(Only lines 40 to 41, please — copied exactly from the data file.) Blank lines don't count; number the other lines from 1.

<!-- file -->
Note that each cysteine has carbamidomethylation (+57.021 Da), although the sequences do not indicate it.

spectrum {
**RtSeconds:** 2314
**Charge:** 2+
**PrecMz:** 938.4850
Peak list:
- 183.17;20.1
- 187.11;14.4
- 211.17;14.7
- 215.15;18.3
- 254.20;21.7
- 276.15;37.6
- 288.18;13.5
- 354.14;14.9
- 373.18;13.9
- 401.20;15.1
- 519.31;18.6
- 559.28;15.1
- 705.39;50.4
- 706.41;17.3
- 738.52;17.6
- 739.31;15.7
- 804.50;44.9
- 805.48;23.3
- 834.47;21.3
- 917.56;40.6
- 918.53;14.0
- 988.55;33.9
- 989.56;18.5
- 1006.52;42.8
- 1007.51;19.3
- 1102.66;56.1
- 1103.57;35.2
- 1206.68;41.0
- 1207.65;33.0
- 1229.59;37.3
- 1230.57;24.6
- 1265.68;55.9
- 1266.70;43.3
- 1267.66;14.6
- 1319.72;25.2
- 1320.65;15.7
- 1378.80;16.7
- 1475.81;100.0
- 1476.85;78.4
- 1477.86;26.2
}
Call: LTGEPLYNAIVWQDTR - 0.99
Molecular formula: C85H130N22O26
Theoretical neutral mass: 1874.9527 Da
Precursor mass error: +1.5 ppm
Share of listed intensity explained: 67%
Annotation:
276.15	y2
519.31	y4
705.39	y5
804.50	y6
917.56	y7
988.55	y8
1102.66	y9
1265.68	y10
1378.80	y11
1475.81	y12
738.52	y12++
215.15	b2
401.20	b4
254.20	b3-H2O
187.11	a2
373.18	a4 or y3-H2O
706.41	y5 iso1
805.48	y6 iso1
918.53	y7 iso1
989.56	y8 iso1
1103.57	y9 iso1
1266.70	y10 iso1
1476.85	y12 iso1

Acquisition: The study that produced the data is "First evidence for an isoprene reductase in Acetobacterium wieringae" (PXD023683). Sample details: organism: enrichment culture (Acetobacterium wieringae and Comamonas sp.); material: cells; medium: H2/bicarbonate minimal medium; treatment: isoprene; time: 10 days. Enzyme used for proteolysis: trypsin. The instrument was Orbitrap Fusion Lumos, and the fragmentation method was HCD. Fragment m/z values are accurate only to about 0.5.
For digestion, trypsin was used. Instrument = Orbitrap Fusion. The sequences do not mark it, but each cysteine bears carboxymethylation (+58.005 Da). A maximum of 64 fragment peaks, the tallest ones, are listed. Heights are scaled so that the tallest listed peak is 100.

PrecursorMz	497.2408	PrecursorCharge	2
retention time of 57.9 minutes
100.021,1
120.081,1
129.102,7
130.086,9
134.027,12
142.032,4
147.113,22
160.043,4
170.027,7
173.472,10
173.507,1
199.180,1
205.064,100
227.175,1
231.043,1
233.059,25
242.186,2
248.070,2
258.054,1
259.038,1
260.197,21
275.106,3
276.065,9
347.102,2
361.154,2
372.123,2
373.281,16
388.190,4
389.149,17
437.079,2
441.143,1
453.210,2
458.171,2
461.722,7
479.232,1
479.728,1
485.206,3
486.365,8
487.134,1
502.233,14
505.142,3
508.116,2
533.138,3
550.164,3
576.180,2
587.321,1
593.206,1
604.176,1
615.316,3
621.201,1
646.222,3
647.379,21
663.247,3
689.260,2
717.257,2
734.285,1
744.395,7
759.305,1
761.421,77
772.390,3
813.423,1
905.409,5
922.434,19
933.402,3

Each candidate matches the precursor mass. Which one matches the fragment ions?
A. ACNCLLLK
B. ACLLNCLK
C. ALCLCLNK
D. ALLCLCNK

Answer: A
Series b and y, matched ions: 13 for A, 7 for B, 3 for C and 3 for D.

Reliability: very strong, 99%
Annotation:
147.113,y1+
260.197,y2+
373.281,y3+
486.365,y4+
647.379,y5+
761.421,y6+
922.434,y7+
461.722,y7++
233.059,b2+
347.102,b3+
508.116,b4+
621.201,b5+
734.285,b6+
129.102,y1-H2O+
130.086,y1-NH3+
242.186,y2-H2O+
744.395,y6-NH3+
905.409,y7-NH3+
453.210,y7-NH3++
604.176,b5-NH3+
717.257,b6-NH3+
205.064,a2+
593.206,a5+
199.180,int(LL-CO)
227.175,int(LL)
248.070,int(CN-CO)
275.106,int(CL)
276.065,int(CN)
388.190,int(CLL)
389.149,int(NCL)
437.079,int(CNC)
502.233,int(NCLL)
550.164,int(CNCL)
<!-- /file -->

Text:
- 1267.66;14.6
- 1319.72;25.2